By Mary Shannon Wells
HUM Nutrition Products
Credit: Courtesy Hum Nutrition

I've taken a general multi-vitamin on and off for years now, but I never had any interest in testing supplements or vitamins that were supposed to target certain issues.

Fish oil is good for you but makes your breath smell bad, right? And biotin might make the hair on your head grow fast, but it'll amp up hair growth everywhere else (like your armpits)? I don't need to take Vitamin D if I already get it from the sun, correct?

The world of supplements was too much for me, and honestly, I didn't want to do the research necessary to decide what, if any, products I should be taking.

But a few years ago, vitamins and supplements stepped out of the drugstore and into luxury beauty stores, and the game changed. A bottle of Vitamin C wasn't a clunky eyesore that began gathering dust in the cabinet after the first week of use. Supplements got a makeover, and they were ready for their Instagram close-up. Instead of dietary supplements, they were now beauty supplements—an aspect of your beauty routine as vital as dabbing on eye cream or slathering on sunscreen.

I'd seen beauty supplements before—in Sephora, on a friend's vanity, in reviews online—but I hadn't tried them myself. I'll admit it: I was not optimistic about a supplement's ability to improve my hair, skin, nails, digestion, sleep, or any other aspects of my life.

At the forefront of the beauty supplement wave is HUM Nutrition. Scroll through the company's website or Instagram page, and you'll want to buy the products. With an inspiring mantra ("Beauty Starts From Within"), vibrant colors, and smart design, the HUM marketing team knows what it's doing. The products are brightly colored and beautifully designed—nothing like the vitamins that have been under your sink since 1999. But move past the pretty packaging and look inside HUM Nutrition: Do cutesy supplements work? I tried them for a month, and in short, I think so.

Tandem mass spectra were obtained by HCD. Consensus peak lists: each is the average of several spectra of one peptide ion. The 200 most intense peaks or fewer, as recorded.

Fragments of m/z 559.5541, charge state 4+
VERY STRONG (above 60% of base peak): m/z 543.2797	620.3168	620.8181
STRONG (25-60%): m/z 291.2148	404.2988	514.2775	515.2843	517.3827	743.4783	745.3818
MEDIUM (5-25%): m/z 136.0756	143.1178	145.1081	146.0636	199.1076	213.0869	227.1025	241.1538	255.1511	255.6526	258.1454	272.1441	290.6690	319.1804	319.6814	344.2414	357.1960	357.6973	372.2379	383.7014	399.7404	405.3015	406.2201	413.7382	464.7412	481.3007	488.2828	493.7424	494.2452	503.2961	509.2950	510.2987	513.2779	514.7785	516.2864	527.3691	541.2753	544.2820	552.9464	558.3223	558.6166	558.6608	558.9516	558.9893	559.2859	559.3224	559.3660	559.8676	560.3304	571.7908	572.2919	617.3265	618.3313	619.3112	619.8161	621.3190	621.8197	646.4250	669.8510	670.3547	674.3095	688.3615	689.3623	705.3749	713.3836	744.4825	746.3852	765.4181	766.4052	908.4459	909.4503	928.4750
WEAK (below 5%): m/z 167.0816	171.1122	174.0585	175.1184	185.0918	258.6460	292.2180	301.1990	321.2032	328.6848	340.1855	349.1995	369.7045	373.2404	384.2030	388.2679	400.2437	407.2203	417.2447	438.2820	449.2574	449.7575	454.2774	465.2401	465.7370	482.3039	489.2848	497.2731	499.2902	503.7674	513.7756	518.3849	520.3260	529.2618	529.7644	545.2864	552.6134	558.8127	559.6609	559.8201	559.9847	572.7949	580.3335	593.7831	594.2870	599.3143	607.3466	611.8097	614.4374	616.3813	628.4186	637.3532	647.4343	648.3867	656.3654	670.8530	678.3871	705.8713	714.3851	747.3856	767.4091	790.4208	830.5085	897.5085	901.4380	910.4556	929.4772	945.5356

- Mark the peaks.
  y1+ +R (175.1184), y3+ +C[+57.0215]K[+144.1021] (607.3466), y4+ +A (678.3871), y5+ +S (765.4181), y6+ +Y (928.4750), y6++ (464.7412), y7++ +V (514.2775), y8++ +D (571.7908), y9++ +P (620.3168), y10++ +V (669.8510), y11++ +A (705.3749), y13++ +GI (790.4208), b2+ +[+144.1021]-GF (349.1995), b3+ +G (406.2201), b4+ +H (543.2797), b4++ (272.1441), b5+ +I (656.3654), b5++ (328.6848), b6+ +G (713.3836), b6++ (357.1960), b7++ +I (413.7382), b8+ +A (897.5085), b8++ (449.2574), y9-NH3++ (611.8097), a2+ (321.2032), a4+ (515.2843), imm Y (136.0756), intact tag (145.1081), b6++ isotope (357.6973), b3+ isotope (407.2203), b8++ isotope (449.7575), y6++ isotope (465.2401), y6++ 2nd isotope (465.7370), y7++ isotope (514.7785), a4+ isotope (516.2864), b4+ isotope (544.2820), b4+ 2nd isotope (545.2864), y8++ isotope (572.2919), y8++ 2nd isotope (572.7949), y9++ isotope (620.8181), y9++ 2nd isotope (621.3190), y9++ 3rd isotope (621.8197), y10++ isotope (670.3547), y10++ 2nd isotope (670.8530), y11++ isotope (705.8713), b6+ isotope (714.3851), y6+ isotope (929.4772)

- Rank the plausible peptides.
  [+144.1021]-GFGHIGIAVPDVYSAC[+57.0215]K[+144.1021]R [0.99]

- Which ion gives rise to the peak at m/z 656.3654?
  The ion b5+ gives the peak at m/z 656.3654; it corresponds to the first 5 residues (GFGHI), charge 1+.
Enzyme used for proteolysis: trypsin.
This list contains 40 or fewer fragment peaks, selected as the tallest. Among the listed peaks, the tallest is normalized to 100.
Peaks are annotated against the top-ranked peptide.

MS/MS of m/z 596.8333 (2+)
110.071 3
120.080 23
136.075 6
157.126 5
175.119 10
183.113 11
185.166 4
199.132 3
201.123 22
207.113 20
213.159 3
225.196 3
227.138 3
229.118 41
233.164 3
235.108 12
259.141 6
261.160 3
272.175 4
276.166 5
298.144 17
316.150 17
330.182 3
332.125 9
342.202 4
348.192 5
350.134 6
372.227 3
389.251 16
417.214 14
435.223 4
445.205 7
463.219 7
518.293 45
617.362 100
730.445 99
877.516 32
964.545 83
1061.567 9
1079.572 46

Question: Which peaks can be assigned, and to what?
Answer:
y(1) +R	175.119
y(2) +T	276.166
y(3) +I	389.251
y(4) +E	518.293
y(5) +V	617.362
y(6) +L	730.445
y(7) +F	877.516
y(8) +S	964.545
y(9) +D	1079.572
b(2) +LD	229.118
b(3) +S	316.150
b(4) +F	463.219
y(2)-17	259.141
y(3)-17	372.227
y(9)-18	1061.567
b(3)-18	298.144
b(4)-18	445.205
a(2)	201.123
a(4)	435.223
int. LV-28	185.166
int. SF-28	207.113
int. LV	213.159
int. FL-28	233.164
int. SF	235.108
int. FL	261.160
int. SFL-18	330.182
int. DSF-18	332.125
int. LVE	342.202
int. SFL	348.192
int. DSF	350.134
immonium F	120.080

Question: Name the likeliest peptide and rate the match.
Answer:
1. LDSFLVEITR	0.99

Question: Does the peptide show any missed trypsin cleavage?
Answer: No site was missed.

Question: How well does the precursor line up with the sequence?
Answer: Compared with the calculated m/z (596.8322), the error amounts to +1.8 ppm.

Will your skin miraculously clear after years of battling acne? Will your nails grow so long you need weekly manicures? Probably not, but that's one thing I like about HUM and its philosophy: Their products are supplements, not cure-alls, and their dieticians and nutritionists don't pretend they are.

For starters, when you visit HUM's website, you'll take a quick quiz to answer questions about your current beauty routine, health, and the problem areas you'd like to work on. You're paired with a registered dietician or nutritionist who recommends a few supplements that tailor to your needs. After receiving a product lineup from your dietician, they don't disappear. You can always email your nutritionist with questions regarding the products you're taking, your regimen, or if your needs change. When you're looking at a wall of products that all sound attractive, it's helpful to have a guide to show you what supplements will benefit you most.

I talked to Alex Caspero, MA, RD, about HUM to learn more. Alex runs her own practice as a dietician in St. Louis, Missouri, and started out as a HUM consumer herself. She liked the products so much that she started recommending them to clients, and now she's a HUM dietician.

I asked Caspero why we should take beauty supplements when we can get nutrients from the foods we eat and benefits from the skin care we use (and spend a pretty penny on). She said it's true that you should be eating a diet rich in nutrients and antioxidants and all the good-for-you stuff, but since we don't do that 100 percent of the time, she likes to think of "supplements as complements."

"It can be hard to get every single nutrient that we need from our diets," which are often "severely lacking in micronutrients and antioxidants," Caspero said. "Supplements are a nice add on—they kind of help fill the gaps." Because even if you're eating an extremely healthy diet, you could (and probably do) have deficiencies in certain vitamins and nutrients.

You might get on HUM's website and see a pill for glowing skin, and one for strong nails, and one for gut health, and one for dry skin, and think, "I need all of those! Let's pile up!" But that's not the way to go about it.